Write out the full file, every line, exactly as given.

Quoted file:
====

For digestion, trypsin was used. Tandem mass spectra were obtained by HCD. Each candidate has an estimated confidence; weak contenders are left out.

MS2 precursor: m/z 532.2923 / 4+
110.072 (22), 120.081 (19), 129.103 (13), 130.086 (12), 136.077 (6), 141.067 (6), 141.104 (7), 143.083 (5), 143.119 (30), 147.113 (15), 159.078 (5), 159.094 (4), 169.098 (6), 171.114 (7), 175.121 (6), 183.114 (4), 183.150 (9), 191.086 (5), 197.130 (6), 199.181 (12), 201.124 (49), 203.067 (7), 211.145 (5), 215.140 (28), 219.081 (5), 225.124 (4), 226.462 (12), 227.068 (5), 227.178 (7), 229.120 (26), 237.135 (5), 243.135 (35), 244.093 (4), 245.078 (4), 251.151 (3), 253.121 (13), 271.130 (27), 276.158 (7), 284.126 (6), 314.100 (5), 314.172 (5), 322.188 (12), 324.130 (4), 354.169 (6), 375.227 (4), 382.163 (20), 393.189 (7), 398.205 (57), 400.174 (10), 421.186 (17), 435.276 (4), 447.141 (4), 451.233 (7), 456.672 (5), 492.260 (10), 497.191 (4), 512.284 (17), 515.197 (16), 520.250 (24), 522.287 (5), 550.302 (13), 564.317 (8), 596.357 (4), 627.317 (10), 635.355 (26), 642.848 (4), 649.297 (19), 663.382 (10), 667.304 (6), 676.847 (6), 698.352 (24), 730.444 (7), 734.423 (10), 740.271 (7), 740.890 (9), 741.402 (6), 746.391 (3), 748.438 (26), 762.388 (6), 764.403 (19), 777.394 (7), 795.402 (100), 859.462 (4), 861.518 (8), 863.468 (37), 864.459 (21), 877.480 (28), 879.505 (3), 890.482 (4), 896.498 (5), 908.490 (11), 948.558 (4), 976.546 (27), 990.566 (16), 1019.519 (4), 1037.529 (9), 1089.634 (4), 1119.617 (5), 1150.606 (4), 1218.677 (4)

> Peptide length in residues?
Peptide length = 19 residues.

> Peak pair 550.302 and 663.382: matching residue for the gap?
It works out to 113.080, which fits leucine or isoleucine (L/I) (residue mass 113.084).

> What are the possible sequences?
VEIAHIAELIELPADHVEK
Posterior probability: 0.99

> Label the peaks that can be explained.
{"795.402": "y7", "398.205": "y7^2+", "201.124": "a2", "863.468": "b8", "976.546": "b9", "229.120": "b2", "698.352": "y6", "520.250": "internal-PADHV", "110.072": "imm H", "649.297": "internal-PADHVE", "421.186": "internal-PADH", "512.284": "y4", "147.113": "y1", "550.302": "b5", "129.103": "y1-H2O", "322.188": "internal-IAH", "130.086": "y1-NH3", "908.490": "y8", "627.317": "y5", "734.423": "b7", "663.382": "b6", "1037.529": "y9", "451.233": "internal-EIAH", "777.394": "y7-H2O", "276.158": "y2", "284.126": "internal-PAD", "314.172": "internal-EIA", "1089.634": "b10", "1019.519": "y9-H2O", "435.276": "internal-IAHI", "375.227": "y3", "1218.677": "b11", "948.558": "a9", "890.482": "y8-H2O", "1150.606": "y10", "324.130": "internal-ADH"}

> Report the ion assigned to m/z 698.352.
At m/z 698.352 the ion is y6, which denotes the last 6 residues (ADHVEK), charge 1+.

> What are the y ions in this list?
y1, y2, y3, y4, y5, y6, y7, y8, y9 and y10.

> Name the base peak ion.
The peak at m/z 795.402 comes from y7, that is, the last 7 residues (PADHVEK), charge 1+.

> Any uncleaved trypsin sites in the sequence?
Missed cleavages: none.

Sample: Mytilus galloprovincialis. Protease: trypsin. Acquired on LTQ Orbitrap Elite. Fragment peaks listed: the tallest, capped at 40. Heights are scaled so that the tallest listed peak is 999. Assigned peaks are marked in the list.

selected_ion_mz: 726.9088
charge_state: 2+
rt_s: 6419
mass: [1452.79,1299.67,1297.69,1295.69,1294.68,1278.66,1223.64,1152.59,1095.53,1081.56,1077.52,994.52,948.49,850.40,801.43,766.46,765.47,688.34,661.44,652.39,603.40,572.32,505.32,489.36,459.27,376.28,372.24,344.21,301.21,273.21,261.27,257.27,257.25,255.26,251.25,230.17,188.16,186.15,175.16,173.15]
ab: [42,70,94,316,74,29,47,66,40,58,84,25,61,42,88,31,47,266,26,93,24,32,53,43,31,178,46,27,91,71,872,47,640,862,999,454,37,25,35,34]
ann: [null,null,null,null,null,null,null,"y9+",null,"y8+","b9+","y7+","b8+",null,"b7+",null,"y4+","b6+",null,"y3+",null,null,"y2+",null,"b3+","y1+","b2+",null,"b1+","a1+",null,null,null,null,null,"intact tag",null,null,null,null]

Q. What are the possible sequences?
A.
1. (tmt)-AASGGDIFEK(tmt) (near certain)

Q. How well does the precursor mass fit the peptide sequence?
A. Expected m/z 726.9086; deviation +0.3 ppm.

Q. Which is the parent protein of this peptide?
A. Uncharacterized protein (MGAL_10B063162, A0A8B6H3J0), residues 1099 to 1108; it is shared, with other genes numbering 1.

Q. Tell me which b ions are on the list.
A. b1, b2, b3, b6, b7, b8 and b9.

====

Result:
For digestion, trypsin was used. Tandem mass spectra were obtained by HCD. Each candidate has an estimated confidence; weak contenders are left out.

MS2 precursor: m/z 532.2923 / 4+
110.072 (22), 120.081 (19), 129.103 (13), 130.086 (12), 136.077 (6), 141.067 (6), 141.104 (7), 143.083 (5), 143.119 (30), 147.113 (15), 159.078 (5), 159.094 (4), 169.098 (6), 171.114 (7), 175.121 (6), 183.114 (4), 183.150 (9), 191.086 (5), 197.130 (6), 199.181 (12), 201.124 (49), 203.067 (7), 211.145 (5), 215.140 (28), 219.081 (5), 225.124 (4), 226.462 (12), 227.068 (5), 227.178 (7), 229.120 (26), 237.135 (5), 243.135 (35), 244.093 (4), 245.078 (4), 251.151 (3), 253.121 (13), 271.130 (27), 276.158 (7), 284.126 (6), 314.100 (5), 314.172 (5), 322.188 (12), 324.130 (4), 354.169 (6), 375.227 (4), 382.163 (20), 393.189 (7), 398.205 (57), 400.174 (10), 421.186 (17), 435.276 (4), 447.141 (4), 451.233 (7), 456.672 (5), 492.260 (10), 497.191 (4), 512.284 (17), 515.197 (16), 520.250 (24), 522.287 (5), 550.302 (13), 564.317 (8), 596.357 (4), 627.317 (10), 635.355 (26), 642.848 (4), 649.297 (19), 663.382 (10), 667.304 (6), 676.847 (6), 698.352 (24), 730.444 (7), 734.423 (10), 740.271 (7), 740.890 (9), 741.402 (6), 746.391 (3), 748.438 (26), 762.388 (6), 764.403 (19), 777.394 (7), 795.402 (100), 859.462 (4), 861.518 (8), 863.468 (37), 864.459 (21), 877.480 (28), 879.505 (3), 890.482 (4), 896.498 (5), 908.490 (11), 948.558 (4), 976.546 (27), 990.566 (16), 1019.519 (4), 1037.529 (9), 1089.634 (4), 1119.617 (5), 1150.606 (4), 1218.677 (4)

> Peptide length in residues?
Peptide length = 19 residues.

> Peak pair 550.302 and 663.382: matching residue for the gap?
It works out to 113.080, which fits leucine or isoleucine (L/I) (residue mass 113.084).

> What are the possible sequences?
VEIAHIAELIELPADHVEK
Posterior probability: 0.99

> Label the peaks that can be explained.
{"795.402": "y7", "398.205": "y7^2+", "201.124": "a2", "863.468": "b8", "976.546": "b9", "229.120": "b2", "698.352": "y6", "520.250": "internal-PADHV", "110.072": "imm H", "649.297": "internal-PADHVE", "421.186": "internal-PADH", "512.284": "y4", "147.113": "y1", "550.302": "b5", "129.103": "y1-H2O", "322.188": "internal-IAH", "130.086": "y1-NH3", "908.490": "y8", "627.317": "y5", "734.423": "b7", "663.382": "b6", "1037.529": "y9", "451.233": "internal-EIAH", "777.394": "y7-H2O", "276.158": "y2", "284.126": "internal-PAD", "314.172": "internal-EIA", "1089.634": "b10", "1019.519": "y9-H2O", "435.276": "internal-IAHI", "375.227": "y3", "1218.677": "b11", "948.558": "a9", "890.482": "y8-H2O", "1150.606": "y10", "324.130": "internal-ADH"}

> Report the ion assigned to m/z 698.352.
At m/z 698.352 the ion is y6, which denotes the last 6 residues (ADHVEK), charge 1+.

> What are the y ions in this list?
y1, y2, y3, y4, y5, y6, y7, y8, y9 and y10.

> Name the base peak ion.
The peak at m/z 795.402 comes from y7, that is, the last 7 residues (PADHVEK), charge 1+.

> Any uncleaved trypsin sites in the sequence?
Missed cleavages: none.

Sample: Mytilus galloprovincialis. Protease: trypsin. Acquired on LTQ Orbitrap Elite. Fragment peaks listed: the tallest, capped at 40. Heights are scaled so that the tallest listed peak is 999. Assigned peaks are marked in the list.

selected_ion_mz: 726.9088
charge_state: 2+
rt_s: 6419
mass: [1452.79,1299.67,1297.69,1295.69,1294.68,1278.66,1223.64,1152.59,1095.53,1081.56,1077.52,994.52,948.49,850.40,801.43,766.46,765.47,688.34,661.44,652.39,603.40,572.32,505.32,489.36,459.27,376.28,372.24,344.21,301.21,273.21,261.27,257.27,257.25,255.26,251.25,230.17,188.16,186.15,175.16,173.15]
ab: [42,70,94,316,74,29,47,66,40,58,84,25,61,42,88,31,47,266,26,93,24,32,53,43,31,178,46,27,91,71,872,47,640,862,999,454,37,25,35,34]
ann: [null,null,null,null,null,null,null,"y9+",null,"y8+","b9+","y7+","b8+",null,"b7+",null,"y4+","b6+",null,"y3+",null,null,"y2+",null,"b3+","y1+","b2+",null,"b1+","a1+",null,null,null,null,null,"intact tag",null,null,null,null]

Q. What are the possible sequences?
A.
1. (tmt)-AASGGDIFEK(tmt) (near certain)

Q. How well does the precursor mass fit the peptide sequence?
A. Expected m/z 726.9086; deviation +0.3 ppm.

Q. Which is the parent protein of this peptide?
A. Uncharacterized protein (MGAL_10B063162, A0A8B6H3J0), residues 1099 to 1108; it is shared, with other genes numbering 1.

Q. Tell me which b ions are on the list.
A. b1, b2, b3, b6, b7, b8 and b9.